"Ask an OB" is a weekly series with Dr. Maude "Molly" Gurein, MC, FACOG. If you have a question you'd like to ask her, please share it with us here.
Can you address the NCB claim that, "Birth isn't a disease process, and therefore doesn't need medical intervention"? ~ Michigan mom
This is an interesting statement because it contains an assumption that I don't believe to be correct. The assumption is that we decide to medically intervene base on whether or not something is a "disease process". This is actually not true - we decide to intervene if we believe we can reduce pain, suffering, death, or disability.
Tripping in the forest and breaking your leg isn't a "disease process" - it's a side effect of living life. Lack of sanitary sewers is not a disease process, but it kills a lot of people. Getting cancer because you are old and your immune system is weak is also a natural process. Is obesity a disease process? How about smoking? We use "medical intervention" in all these conditions because we believe we can reduce pain, suffering, disability, or death.
Pregnancy related morbidity and mortality were staggering before the modern era, and continue to be a source of concern today.
"In 1915, the maternal mortality rate was 607.9 deaths per 100,000 live births for the birth registration area. In 2003, the maternal mortality rate was 12.1 deaths per 100,000 live births in the United States. Despite the tremendous overall improvement, maternal mortality continues to be a significant public health issue and commands an enormous amount of attention." [CDC, Maternal Mortality and Related Concepts, 2007]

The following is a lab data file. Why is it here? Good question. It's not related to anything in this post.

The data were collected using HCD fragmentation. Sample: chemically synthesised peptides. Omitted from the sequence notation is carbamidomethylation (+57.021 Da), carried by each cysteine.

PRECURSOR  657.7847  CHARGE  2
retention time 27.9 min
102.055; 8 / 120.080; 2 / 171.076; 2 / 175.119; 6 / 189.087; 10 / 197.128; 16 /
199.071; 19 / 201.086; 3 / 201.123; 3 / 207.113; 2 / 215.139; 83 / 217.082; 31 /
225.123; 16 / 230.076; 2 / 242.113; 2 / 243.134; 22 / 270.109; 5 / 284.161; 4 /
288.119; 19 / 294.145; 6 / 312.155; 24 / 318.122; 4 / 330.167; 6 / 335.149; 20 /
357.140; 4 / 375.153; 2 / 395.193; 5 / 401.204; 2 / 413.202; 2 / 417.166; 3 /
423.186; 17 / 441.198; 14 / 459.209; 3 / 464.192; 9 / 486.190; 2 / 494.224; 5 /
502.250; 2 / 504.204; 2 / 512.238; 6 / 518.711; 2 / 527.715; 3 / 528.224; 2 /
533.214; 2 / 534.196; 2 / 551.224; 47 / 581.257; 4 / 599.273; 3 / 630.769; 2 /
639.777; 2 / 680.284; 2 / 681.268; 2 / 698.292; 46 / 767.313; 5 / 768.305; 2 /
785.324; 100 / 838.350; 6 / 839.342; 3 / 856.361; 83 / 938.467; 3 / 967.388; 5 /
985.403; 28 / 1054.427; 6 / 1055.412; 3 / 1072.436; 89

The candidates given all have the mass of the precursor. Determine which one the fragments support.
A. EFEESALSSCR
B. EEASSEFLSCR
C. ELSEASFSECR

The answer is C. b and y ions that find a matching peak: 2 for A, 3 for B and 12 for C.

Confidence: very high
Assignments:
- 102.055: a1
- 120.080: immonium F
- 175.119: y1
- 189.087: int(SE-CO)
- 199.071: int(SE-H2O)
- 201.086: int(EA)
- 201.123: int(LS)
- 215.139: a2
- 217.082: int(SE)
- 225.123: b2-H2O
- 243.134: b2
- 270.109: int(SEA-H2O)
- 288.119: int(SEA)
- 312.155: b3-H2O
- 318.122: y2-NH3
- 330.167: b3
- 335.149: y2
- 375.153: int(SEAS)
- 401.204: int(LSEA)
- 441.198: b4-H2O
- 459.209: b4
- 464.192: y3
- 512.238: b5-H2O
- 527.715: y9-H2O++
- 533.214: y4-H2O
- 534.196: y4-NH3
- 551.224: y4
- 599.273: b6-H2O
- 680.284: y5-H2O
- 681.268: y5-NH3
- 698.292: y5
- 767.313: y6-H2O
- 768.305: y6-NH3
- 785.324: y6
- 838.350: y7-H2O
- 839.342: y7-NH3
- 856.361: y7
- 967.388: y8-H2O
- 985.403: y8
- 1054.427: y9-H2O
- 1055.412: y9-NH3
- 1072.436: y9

Based on the facts, I believe pregnancy qualifies as a condition that can cause pain, suffering, disability, or death, and therefore qualifies as a condition that benefits from "medical intervention". Check out these graphs to see if "medical intervention" has been a good thing for maternal mortality in the US since 1915 or for a perinatal mortality in the state of MI since 1970:
Going back to the 1950's, after antibiotics and general anesthesia, but before risk-based prenatal care and intervention, fetal monitoring, and timely cesareans, and you will find a maternal mortality rate 7 times higher than today & a perinatal mortality rate 8 times higher than today. Yes, your cesarean rate is also 8 times higher. You pick...